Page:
JOURNAL ENTRY

 This piece was written as a submission to the SSN Literary Contest, in the category of Creative Non-Fiction.

7:30 P.M., 30th July 2015

The blank screen in front of me does not prompt a single word worth writing and as I stare at it, my auditory faculties drawn forcibly to the sound of the ceiling fan repeatedly slicing the air above me, I begin to see myself in the non-reflective glare of the LCD Monitor. The white space, now gradually being filled with words as desperate as my hopes for an existence that is not translucent, strips me of my desires and reveals the empty shell left behind, as blank as this space once was.

Even as I type these words, I am disgusted by the pretentiousness I impart to them. The purple hue they are invariably imbued with is a mark of my failure to imitate those who inspire me, a failure of my attempts to make Time fly around me instead of flying through me. Why do I write these words? Do I sincerely believe that by writing this, I will change the world, or, at the very least, will understand and come to terms with who I am? Or do I just want to win the two thousand rupees that the nice people in college have set aside, to be offered as a prize for Excellence in Creative Non-Fiction?

Why am I writing this instead of preparing for the Dynamics of Machinery test I have to take tomorrow? I seem to have lost interest in Science, and yet, I haven’t got the courage to give it up entirely and quit college. I find myself with clumsily crafted and half-baked notions about getting a doctorate and devoting my life to research (even though I am not yet sure of what my interests are) while those around me have plotted the course of their lives to the nanosecond and are actively pursuing their goals. I am reminded of my shortcomings during every moment that I spend with them. I am forced to come to terms with the fact that even if I, in the near future, manage to find a subject that I am passionate about, I can never be sufficiently sure that I will be able make a reasonable contribution to it. This particular uncertainty, I’m certain, will haunt me for the rest of my life.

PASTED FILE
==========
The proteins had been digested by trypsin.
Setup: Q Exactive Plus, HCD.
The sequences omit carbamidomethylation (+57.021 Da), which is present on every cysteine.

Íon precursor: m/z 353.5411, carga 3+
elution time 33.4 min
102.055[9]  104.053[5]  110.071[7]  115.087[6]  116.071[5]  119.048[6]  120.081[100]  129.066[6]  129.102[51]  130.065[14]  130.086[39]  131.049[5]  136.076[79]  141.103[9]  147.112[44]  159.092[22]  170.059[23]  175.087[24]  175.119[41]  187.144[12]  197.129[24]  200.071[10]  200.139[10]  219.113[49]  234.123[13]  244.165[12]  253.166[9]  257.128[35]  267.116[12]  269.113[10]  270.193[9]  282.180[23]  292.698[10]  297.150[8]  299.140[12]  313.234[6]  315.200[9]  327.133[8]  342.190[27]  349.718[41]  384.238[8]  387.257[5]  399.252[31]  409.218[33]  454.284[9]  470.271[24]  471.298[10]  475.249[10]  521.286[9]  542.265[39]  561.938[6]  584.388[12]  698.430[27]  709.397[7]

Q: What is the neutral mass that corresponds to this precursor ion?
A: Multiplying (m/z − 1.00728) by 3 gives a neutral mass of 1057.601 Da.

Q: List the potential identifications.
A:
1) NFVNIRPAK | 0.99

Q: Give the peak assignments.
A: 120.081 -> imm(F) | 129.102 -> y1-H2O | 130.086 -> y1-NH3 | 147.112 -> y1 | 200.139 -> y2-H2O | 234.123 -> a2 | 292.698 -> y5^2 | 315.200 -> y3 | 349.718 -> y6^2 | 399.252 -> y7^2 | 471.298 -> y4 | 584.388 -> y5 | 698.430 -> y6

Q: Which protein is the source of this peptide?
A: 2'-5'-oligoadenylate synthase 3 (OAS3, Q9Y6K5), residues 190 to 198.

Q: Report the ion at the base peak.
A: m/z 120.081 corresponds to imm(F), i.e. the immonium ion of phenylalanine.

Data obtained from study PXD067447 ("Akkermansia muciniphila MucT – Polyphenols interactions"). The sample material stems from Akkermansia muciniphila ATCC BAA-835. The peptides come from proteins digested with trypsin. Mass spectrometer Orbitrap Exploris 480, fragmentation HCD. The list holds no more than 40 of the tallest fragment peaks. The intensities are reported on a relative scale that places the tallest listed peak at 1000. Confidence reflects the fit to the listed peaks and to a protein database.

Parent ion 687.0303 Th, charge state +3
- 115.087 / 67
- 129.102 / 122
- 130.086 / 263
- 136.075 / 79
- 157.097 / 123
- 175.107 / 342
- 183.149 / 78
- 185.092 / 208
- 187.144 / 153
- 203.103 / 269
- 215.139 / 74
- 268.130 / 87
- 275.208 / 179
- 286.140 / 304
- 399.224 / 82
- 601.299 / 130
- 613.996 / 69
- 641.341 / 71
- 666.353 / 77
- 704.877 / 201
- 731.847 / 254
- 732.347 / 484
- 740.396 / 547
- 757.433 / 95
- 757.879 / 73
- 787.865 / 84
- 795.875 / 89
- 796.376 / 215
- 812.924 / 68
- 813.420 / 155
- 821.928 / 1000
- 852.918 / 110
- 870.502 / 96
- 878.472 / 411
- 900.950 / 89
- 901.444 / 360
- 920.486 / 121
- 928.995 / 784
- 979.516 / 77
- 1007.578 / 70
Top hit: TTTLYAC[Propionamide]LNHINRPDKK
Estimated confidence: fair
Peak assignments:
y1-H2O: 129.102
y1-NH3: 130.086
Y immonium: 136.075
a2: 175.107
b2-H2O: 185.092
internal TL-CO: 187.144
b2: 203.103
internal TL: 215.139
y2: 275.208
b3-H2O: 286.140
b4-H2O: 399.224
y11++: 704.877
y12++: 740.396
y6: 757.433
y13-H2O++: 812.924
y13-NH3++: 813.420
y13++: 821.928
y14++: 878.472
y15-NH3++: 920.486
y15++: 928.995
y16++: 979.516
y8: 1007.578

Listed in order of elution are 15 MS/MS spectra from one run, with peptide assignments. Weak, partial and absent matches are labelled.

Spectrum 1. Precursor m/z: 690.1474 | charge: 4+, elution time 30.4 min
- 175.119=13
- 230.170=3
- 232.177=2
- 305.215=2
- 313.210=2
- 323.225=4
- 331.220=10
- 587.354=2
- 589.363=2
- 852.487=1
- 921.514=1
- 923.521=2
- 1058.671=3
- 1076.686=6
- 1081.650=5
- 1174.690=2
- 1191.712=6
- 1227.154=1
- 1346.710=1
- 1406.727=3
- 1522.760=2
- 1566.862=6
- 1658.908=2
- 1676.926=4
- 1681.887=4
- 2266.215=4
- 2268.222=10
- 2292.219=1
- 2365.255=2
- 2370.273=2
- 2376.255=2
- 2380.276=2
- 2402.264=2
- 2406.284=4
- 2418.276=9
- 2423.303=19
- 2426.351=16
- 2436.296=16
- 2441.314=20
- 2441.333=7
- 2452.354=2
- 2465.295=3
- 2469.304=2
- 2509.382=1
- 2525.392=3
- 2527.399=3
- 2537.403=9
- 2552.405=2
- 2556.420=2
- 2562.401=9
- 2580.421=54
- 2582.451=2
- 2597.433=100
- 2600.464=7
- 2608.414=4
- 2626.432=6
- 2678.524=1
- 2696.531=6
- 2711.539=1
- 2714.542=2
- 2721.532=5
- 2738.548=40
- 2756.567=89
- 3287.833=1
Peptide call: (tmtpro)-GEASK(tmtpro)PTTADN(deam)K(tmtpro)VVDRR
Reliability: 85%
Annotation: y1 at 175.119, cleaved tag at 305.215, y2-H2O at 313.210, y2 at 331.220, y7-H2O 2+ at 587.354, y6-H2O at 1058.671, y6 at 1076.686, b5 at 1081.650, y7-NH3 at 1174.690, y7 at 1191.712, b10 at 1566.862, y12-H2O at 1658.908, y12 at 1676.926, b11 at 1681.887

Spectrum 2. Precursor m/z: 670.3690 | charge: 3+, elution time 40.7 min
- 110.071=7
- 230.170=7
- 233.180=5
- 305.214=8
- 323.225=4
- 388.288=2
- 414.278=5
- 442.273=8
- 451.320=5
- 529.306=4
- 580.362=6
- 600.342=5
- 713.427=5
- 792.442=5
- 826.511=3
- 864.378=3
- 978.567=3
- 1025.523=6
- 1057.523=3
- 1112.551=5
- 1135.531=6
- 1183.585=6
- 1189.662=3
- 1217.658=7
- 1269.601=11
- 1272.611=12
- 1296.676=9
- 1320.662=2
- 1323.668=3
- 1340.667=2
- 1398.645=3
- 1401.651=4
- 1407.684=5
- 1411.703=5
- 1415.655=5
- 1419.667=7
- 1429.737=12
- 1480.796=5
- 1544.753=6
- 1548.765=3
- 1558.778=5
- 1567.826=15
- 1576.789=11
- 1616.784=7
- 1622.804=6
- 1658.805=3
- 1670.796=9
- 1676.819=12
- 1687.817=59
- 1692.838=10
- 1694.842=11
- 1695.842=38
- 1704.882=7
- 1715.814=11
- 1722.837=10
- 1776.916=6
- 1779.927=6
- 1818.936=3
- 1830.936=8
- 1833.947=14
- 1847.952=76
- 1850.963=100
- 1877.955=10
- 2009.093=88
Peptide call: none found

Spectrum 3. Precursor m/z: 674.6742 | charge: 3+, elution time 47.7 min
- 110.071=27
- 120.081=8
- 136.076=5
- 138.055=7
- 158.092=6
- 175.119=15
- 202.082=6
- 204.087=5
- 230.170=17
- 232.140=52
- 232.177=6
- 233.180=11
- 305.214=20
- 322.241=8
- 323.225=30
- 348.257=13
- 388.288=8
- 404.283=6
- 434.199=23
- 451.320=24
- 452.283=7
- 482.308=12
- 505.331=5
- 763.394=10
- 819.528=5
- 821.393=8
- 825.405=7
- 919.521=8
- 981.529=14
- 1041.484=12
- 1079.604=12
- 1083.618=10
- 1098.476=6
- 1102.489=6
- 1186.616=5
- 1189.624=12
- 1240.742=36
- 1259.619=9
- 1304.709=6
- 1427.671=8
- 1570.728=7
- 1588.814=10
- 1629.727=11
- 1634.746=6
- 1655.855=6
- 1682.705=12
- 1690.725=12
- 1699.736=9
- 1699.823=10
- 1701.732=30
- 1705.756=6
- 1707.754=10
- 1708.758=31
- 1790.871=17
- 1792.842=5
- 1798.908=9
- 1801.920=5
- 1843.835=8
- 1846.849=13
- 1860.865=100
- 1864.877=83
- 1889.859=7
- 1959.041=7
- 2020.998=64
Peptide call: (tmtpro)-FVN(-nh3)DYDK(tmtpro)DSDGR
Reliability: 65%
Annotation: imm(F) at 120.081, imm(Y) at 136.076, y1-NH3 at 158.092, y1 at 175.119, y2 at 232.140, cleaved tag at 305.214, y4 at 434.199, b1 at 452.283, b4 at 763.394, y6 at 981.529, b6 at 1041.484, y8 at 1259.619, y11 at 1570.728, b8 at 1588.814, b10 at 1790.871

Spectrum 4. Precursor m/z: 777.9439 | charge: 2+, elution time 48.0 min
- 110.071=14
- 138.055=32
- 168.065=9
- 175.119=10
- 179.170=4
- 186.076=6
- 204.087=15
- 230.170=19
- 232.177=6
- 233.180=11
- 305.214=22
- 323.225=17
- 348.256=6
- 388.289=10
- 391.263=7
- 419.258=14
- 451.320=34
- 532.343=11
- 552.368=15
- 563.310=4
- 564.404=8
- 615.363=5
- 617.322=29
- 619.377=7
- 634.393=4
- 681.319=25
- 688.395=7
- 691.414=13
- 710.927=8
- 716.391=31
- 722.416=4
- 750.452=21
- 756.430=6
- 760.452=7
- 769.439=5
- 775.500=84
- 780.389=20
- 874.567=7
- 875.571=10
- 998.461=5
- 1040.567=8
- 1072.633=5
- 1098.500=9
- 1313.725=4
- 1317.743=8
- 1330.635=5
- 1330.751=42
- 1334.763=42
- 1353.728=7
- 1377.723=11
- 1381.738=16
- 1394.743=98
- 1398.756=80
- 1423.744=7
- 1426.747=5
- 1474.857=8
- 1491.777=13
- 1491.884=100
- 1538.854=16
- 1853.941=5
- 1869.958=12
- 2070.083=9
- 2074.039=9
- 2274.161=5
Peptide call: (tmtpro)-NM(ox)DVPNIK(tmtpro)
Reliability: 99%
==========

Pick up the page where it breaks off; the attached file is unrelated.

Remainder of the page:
Uncertainties. Life is full of them. Mine is, at least. Even now, as I write this, the possibility that my father will not return home tonight hangs like a cloud over the air. It has been an hour since I last talked with him. He told me he was stuck in a traffic jam. Perhaps I should call him again? What if I call him and the phone keeps on ringing and he never picks up? If he has been in an accident, what can I do about it? Nothing! There is nothing that I can do about anything! There is nothing that I, or anyone, for that matter, can be certain about! You, yourself, cannot be certain about whether you are indeed reading ‘non-fiction’. For all you know, I could have made all this up. My life was, is, and will be, for the rest of my existence, a war with fate, in which nothing is certain, except the fact that fate will eventually win.

And this war against fate presents an illusion: that winning it will give my life meaning. What meaning could my life possibly have outside my immediate surroundings? There are trillions of people out there to whom I am just fiction. Be honest, as you read this, do you think of me as a real person? Do you really think you know me, based on these words I’ve written? These words may betray my stupidity, my ignorance, my arrogance, my narcissism, my greed, my hypocrisy, and my fears; but is that all I am? A collection of labels? And will any of this matter down the line when everything has been wiped out by the winds of Time? These words themselves seem to have become translucent, devoid of all meaning. This piece of writing keeps changing its nature from sentence to sentence. What exactly is it? A heartfelt confession or just a naive, desperate attempt to be edgy?

I don’t know.

So why am I still writing this nonsense? It seems designed to console my ego, and in consoling it, shatters it, revealing the depths that I am willing to go to sustain my delusions. This screen is the most honest mirror I have ever faced: It shows me not as the Stephen Dedalus that I sometimes think I am, not even as Captain Yossarian, but as Dostoyevsky’s Underground Man, trapped inextricably in a mire of my own creation.

I should just stop.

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